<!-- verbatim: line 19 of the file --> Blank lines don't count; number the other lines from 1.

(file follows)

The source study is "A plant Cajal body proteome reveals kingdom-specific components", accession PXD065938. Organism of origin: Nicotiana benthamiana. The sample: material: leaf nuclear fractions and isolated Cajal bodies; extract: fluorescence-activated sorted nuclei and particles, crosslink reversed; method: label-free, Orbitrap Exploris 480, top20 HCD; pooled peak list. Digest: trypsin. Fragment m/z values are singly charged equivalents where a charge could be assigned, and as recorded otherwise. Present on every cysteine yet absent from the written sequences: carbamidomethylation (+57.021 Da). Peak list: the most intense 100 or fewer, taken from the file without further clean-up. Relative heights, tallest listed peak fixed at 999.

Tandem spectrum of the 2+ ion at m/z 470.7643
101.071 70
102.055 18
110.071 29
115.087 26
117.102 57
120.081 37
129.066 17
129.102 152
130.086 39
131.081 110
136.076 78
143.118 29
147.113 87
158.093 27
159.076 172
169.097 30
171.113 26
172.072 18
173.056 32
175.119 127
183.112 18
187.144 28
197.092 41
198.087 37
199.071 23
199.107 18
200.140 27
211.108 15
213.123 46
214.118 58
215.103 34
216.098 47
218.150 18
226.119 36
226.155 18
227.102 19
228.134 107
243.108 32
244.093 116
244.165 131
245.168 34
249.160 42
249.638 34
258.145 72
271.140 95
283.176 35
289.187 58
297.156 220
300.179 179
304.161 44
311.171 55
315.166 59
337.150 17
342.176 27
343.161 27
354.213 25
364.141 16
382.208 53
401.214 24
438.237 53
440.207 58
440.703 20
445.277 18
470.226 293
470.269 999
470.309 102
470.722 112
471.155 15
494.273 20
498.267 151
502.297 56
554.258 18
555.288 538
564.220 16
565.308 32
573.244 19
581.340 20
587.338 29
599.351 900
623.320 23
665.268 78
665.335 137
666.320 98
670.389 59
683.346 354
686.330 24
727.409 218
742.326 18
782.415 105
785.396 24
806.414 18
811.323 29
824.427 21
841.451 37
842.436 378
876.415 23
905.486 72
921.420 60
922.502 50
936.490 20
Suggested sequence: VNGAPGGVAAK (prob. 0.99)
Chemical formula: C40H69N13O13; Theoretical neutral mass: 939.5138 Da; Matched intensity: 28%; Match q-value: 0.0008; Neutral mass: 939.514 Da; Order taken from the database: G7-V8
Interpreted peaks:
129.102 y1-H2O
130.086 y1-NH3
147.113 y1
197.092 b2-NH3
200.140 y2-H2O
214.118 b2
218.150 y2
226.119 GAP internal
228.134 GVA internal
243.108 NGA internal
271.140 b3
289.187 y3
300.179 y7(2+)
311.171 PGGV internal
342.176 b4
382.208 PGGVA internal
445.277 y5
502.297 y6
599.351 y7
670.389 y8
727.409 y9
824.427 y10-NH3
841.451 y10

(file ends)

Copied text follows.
171.113 26